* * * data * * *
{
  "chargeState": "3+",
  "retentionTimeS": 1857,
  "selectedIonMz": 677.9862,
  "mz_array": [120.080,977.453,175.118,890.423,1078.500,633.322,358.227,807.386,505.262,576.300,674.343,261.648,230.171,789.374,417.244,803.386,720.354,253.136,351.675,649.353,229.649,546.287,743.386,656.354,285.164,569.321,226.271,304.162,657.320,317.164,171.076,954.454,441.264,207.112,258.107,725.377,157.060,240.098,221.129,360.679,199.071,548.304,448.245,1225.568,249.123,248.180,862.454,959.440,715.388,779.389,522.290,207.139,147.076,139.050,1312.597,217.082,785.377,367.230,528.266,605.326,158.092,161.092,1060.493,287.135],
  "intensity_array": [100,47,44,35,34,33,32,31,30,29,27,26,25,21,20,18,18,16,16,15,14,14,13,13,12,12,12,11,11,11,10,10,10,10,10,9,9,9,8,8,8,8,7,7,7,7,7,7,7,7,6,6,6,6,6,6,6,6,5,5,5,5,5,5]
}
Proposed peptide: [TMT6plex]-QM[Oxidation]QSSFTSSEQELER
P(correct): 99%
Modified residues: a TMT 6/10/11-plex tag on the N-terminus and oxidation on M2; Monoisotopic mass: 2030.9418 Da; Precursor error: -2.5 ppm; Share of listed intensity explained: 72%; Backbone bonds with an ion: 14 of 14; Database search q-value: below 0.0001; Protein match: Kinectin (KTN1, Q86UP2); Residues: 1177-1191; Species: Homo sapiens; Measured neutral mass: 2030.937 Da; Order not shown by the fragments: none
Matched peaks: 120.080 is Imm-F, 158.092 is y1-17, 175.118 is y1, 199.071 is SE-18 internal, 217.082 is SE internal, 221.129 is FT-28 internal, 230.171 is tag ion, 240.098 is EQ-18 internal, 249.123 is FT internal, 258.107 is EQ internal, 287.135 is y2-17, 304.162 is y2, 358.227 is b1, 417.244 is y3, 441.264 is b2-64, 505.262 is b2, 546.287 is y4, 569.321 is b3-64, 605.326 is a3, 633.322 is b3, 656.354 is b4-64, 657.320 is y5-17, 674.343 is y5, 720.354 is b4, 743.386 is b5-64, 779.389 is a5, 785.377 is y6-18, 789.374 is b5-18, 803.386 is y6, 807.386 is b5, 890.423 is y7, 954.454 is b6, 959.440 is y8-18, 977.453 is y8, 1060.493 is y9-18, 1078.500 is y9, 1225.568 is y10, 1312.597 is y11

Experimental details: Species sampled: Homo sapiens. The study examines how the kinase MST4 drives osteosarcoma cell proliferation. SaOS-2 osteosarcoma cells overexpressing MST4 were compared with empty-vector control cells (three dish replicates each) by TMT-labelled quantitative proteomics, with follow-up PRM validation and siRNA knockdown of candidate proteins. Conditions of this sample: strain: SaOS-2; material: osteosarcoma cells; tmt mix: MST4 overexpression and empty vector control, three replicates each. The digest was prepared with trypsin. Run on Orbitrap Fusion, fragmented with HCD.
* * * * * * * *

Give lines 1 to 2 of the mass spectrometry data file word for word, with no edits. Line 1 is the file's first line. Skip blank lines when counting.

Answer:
{
  "chargeState": "3+",